The Variety and Types of Games are Different

  • At Gobo VR, you play with just your friends and family. At Zero Latency, unless you go with a group of eight people, you might end up playing with people you don’t know (although at a safe distance).
  • At both places you can play a variety of shooting-style games, like where you get to battle and shoot at zombies. Both venues also offer fairly violent and action-packed games that are appropriate for adults, but also tamer games that are suitable for young families and children. In addition to shooting games, Gobo VR offers quite sophisticated Escape Room games which are really cool.

 

The Equipment and Age Requirements are Different

  • The equipment at Gobo VR consists of just the headgear and a couple of small handheld devices or a virtual gun. You also get a face mask for your eyes so the goggles on the headset doesn’t actually touch your skin. At Zero Latency, meanwhile, you wear a headset with goggles, but also a large backpack that you wear like a vest. You also get a larger gun.
  • At Zero Latency the recommended minimum age is 11. You also have to be strong enough to carry the not-so-light gun in your hands and the pack on your back. At Gobo VR, the minimum age for the VR Booths is 7. For the Arena Games you have to be at least 10 year old, and for the VR Racing you need to be at least 5 foot 4 inches or 149 cm tall (which is about average for a 10 or 11-year-old child).

 

Virtual Reality Car Racing
Car Racing at Gobo VR

 

Tips and Advice

Below are some suggestions to help you make the most out of your VR gaming experience.

TIP #1: Both Gobo VR and Zero Latency are great and highly recommended. Go to whichever one is closer or more convenient. They offer pretty incredible experiences.

TIP #2: Even though they are indoor venues, neither place requires you wear a face mask while playing (or at least they didn’t when we went). If COVID is still a problem when you go, and you want to wear a mask, wear one that is really tight fitting, like a proper N95 mask. If your mask isn’t really tight-fitting your goggles will likely get fogged up.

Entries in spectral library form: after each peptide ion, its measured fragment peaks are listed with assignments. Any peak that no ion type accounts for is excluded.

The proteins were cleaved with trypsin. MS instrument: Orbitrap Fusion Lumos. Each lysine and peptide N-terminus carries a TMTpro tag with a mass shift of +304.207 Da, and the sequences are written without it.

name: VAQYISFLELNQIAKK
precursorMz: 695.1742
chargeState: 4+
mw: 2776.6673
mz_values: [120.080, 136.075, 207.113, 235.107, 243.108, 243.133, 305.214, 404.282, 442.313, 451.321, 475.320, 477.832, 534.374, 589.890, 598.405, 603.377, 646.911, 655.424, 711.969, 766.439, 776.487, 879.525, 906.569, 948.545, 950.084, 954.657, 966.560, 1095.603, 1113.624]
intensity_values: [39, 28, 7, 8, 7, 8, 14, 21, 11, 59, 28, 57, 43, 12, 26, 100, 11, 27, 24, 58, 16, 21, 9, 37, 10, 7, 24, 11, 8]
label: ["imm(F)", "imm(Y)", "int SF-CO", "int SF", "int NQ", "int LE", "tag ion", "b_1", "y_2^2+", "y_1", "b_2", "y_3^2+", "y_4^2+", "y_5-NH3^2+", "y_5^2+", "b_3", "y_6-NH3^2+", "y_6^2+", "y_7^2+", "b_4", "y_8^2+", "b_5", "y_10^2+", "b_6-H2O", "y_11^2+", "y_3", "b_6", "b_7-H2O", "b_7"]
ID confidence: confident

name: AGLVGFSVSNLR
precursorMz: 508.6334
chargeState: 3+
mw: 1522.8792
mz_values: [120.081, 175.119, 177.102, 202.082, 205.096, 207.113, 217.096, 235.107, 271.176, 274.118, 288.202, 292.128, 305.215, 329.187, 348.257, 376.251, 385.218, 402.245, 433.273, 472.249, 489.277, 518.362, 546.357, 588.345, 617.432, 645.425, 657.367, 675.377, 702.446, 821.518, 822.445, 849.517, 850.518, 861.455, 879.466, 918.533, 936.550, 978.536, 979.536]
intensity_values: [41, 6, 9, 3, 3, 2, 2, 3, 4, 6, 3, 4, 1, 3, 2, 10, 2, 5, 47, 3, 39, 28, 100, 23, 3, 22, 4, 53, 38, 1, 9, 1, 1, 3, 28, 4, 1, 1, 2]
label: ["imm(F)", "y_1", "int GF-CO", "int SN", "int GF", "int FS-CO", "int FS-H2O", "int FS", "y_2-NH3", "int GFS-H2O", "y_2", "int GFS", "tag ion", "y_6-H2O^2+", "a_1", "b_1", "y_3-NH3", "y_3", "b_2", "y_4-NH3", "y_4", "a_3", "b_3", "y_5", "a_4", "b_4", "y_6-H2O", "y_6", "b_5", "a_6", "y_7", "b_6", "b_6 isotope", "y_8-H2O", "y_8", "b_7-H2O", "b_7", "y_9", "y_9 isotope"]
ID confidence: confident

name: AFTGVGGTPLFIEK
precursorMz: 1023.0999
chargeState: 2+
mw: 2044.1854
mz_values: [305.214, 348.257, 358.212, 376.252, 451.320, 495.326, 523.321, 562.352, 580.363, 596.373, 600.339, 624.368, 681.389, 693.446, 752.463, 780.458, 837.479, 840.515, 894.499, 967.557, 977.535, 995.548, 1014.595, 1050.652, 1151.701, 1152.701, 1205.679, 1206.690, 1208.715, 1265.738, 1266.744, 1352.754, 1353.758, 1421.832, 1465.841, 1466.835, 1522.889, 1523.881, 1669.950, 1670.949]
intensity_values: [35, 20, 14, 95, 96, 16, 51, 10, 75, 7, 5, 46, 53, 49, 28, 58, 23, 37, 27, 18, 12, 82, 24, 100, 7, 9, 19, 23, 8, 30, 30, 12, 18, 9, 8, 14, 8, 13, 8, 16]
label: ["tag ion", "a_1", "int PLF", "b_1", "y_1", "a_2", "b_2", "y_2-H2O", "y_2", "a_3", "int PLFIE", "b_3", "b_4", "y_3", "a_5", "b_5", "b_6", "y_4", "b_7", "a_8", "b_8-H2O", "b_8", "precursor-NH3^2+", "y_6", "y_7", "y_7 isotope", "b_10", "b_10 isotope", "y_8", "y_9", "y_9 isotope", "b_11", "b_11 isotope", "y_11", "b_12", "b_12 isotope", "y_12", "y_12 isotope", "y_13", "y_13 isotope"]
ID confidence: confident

TIP #3: Go with a group of friends. It’s more fun that way! And if you go with a group of eight at Zero Latency, then you’ll get the entire room to yourself and not have to play with strangers.

TIP #4: If you play at Gobo VR, definitely try one of the Escape Room games. Some people really like their VR Racing games too, but they weren’t our favourite. They were fun, but after 15 minutes we’d had enough. The VR Arena games we played, however, were a blast and comparable to what we played at Zero Latency.

TIP #5: Be careful what you say while playing the games. You have microphones and can hear your teammates. You can’t hear non-players, including strangers standing close by. They, however, might be able to hear you. Also, with Zero Latency, the company uploads a recording of your game to the Internet so you can see yourself in action later (but other people might be able to watch and hear you too).

 

Virtual Reality Games at Gobo VR
Playing at Gobo VR

 

Other Information

Which game centre did we like best? That’s hard to say. Both were so much fun. We really enjoyed the shooting game we played at Zero Latency and the fact that we could walk around so much. At Gobo VR we also really liked the shooting games, but our favourite was the Escape Room. We found that really clever!

To learn more about the above two game centres, see the Gobo VR website, Zero Latency website, or our article about Zero Latency VR Games (which includes video of our experience there).